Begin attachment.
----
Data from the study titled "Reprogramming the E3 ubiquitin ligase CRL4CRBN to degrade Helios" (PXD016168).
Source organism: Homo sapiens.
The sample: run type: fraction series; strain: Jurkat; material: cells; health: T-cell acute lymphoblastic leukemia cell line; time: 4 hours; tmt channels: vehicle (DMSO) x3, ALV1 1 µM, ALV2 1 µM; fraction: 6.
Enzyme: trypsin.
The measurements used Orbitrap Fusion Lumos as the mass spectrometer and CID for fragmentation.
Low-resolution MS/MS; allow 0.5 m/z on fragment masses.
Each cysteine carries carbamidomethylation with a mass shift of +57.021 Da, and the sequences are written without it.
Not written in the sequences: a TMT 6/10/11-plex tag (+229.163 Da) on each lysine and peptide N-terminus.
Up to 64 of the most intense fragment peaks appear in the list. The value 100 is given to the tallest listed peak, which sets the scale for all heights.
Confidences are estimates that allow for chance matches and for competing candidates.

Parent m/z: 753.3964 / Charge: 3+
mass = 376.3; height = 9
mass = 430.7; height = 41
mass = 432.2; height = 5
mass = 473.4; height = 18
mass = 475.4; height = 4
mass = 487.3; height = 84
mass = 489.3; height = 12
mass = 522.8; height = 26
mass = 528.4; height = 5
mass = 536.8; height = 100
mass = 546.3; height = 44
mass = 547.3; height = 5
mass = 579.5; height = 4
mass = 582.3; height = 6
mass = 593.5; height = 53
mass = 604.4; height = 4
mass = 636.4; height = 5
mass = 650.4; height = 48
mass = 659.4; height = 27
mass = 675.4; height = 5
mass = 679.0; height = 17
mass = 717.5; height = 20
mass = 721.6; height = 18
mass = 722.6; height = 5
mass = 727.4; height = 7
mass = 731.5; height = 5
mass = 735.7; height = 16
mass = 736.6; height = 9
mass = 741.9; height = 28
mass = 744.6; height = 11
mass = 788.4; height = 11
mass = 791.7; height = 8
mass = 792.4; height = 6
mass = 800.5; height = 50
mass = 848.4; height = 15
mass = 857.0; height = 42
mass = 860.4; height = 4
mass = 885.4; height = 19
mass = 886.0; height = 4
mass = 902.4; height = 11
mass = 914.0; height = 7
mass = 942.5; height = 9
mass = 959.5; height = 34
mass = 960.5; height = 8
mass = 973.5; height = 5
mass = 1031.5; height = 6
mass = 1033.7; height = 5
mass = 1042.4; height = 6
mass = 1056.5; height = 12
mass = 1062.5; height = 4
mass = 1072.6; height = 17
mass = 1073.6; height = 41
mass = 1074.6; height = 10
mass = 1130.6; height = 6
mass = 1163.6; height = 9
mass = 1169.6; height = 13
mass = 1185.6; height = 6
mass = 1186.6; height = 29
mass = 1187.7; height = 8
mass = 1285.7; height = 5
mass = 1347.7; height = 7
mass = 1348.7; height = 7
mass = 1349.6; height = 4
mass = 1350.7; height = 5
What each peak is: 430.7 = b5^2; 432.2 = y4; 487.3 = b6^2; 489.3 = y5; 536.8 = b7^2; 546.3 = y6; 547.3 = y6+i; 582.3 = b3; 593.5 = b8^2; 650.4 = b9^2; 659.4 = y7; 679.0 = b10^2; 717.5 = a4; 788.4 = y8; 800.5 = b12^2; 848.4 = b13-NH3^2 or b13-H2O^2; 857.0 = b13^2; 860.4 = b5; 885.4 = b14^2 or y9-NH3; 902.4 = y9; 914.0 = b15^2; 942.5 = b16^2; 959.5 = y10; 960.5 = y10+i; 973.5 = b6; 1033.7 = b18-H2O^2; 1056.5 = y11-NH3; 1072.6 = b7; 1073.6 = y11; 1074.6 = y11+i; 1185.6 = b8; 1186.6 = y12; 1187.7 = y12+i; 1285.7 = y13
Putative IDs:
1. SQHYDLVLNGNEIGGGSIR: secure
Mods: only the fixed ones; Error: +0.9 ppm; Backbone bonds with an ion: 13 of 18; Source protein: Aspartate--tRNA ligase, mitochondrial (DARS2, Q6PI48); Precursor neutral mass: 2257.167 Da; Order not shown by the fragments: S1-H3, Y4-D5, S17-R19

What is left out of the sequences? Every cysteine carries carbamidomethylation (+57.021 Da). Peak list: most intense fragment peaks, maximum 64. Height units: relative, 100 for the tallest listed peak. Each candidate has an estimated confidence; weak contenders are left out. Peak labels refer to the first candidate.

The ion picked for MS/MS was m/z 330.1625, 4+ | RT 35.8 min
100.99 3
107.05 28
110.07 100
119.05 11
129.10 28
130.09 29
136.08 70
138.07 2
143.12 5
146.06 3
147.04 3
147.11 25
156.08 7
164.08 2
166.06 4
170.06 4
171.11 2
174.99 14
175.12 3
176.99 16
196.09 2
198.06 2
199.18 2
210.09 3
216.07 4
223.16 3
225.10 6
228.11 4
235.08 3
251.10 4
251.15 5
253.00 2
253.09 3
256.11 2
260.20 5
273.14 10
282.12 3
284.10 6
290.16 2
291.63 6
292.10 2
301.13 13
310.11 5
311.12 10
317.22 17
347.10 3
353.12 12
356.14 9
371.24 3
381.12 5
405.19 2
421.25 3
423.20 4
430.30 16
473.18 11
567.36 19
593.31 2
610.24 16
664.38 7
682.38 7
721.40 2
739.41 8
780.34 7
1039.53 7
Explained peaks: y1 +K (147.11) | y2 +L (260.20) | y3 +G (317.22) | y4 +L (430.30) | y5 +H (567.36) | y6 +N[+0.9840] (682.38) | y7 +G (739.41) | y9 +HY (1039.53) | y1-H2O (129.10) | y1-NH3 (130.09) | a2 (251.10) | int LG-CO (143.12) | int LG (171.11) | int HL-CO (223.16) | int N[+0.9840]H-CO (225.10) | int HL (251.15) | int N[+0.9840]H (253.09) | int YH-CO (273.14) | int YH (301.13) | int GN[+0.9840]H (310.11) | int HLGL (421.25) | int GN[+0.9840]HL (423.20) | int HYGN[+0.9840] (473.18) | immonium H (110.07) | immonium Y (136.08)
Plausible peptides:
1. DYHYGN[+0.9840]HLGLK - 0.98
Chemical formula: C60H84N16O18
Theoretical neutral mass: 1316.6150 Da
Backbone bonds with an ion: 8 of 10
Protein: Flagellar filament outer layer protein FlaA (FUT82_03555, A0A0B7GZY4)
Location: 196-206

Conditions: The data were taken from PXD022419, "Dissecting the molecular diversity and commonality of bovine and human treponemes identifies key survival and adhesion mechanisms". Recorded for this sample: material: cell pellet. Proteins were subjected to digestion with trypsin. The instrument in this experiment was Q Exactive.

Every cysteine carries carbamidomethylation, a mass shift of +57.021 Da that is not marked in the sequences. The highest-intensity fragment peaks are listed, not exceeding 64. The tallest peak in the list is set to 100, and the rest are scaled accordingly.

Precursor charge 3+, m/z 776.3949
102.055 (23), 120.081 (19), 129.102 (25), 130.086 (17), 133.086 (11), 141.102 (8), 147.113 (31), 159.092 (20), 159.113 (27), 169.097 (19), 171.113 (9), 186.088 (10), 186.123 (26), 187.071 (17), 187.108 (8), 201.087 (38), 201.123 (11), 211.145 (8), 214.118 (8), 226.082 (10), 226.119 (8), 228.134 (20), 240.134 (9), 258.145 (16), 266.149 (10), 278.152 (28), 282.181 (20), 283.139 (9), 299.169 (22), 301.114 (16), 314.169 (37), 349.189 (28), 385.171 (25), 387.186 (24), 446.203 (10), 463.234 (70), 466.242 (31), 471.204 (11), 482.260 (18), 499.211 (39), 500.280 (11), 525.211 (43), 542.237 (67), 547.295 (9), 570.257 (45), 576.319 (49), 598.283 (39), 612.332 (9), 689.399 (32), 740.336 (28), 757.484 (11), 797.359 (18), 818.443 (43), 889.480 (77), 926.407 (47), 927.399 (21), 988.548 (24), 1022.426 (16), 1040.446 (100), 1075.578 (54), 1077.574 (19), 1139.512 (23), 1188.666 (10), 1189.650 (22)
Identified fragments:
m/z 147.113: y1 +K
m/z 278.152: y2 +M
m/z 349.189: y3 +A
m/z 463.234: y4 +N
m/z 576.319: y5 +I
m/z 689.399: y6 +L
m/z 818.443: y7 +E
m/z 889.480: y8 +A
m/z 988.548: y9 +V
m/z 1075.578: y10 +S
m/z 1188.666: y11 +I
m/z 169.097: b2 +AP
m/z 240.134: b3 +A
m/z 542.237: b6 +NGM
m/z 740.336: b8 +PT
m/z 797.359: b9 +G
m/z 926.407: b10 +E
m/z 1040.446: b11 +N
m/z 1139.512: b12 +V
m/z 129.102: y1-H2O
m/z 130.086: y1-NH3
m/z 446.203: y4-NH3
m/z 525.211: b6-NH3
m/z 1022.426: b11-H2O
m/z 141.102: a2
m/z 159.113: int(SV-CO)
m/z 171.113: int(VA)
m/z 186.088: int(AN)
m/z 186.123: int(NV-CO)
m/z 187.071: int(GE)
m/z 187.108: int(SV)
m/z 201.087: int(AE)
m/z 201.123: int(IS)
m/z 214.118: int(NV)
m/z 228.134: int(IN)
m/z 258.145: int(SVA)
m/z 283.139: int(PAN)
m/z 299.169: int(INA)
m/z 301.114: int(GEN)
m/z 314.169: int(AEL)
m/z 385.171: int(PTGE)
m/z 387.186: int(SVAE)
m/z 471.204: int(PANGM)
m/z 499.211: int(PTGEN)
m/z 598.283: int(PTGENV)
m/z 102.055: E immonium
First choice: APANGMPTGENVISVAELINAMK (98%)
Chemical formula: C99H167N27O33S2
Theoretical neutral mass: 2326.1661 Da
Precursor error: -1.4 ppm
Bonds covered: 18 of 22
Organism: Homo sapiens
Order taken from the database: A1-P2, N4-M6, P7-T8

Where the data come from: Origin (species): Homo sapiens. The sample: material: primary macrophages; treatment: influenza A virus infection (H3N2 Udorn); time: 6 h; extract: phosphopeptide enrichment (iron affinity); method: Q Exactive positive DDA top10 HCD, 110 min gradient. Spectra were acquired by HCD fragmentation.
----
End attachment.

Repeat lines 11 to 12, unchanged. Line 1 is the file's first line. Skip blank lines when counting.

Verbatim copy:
Parent m/z: 753.3964 / Charge: 3+
mass = 376.3; height = 9